Speaking on the company’s second quarter financial results conference call, Musk confirmed sharing architecture would bring the ‘Model Y’ to the market much quicker.
“One thing I wanted to correct: In a prior call, it said that Model Y or our compact SUV, would be a totally new architecture,” Musk said. “Upon the counsel of my executive team, who reeled me back from the cliffs of insanity, the Model Y will in fact be using substantial carryover from Model 3 in order to bring it to market faster.”
Though he wouldn’t specify exactly what architecture they’d share, expect a common platform as a starting point.
“That [sharing architecture] will really accelerate our ability to get Model Y to market faster,” he noted. This will allow the small SUV to have “relatively low technical and production risk as a result.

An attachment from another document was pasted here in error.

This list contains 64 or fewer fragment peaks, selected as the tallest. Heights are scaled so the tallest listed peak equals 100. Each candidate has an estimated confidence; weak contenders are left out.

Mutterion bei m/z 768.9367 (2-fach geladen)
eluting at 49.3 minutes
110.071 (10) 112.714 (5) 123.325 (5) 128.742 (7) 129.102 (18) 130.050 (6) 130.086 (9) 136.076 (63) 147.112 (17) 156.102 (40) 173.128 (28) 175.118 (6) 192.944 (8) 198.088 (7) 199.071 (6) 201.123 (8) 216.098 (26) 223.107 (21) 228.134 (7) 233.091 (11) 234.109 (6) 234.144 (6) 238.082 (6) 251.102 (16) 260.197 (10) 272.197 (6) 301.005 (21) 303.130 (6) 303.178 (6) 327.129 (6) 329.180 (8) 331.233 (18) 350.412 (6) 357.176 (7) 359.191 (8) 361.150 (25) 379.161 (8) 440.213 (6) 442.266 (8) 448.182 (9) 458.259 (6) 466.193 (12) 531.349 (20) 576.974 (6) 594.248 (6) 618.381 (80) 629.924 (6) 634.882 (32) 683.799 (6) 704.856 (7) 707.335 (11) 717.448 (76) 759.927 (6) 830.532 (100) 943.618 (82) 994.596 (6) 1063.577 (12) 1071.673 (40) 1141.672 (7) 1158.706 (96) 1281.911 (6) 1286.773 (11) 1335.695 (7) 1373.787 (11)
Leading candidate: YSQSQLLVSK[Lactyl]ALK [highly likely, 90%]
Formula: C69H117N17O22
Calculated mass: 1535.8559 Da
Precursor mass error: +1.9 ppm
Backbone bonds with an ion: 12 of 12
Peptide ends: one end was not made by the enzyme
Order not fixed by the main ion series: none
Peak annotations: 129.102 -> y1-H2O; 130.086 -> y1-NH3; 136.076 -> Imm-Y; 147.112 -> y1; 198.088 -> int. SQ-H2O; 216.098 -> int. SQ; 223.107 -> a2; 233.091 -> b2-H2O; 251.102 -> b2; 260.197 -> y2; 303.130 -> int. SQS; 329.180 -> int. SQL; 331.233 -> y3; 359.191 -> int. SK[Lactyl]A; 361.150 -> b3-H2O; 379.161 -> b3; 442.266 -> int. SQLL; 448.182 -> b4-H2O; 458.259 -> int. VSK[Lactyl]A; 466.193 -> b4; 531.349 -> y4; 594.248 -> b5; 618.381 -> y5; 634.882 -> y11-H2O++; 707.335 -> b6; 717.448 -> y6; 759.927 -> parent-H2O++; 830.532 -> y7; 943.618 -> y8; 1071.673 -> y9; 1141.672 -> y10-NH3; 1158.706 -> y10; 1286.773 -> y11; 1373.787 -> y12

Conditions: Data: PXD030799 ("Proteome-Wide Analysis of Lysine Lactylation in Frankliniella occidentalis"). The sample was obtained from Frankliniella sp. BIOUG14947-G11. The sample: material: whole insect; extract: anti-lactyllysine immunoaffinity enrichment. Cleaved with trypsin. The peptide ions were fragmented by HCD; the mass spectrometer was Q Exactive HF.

“I still think we want to do the crazy thing in the future, but we’ll punt that to after the compact SUV,” he added.
Though it goes against what Musk originally envisioned for the Model Y—a separate, new platform as opposed to what Tesla did with the X and S (using the S’s platform to build the X)—it chimes with the company’s recent feelings about engineering too much complexity into models at the start of their life spans.
On the call, he noted again how the Tesla Model X had far too much complexity from the beginning. It’s also the reason early Model 3s are only rear-drive, with limited options and just one long-range pack available.
Expect to see it in 2019, if all goes to plan. And there’s a pretty big plan in place at Tesla at the moment: Delivering the hundreds of thousands of Model 3s, designing and building the Y, and a Tesla truck.
“This is maybe the best I’ve ever felt about Tesla, to be frank,” Musk said on the call. “Last week stressed the hell out of me, but I really think that this is probably the best I’ve ever felt about the company.”
Should it be called the Model Y, you’ll note that in 2019, Tesla’s model structure reads S, 3, X, Y.
Read Top Gear’s first drive of the new Tesla Model 3 by clicking these blue words.
NOTE: This article first appeared on TopGear.com. Minor edits have been made.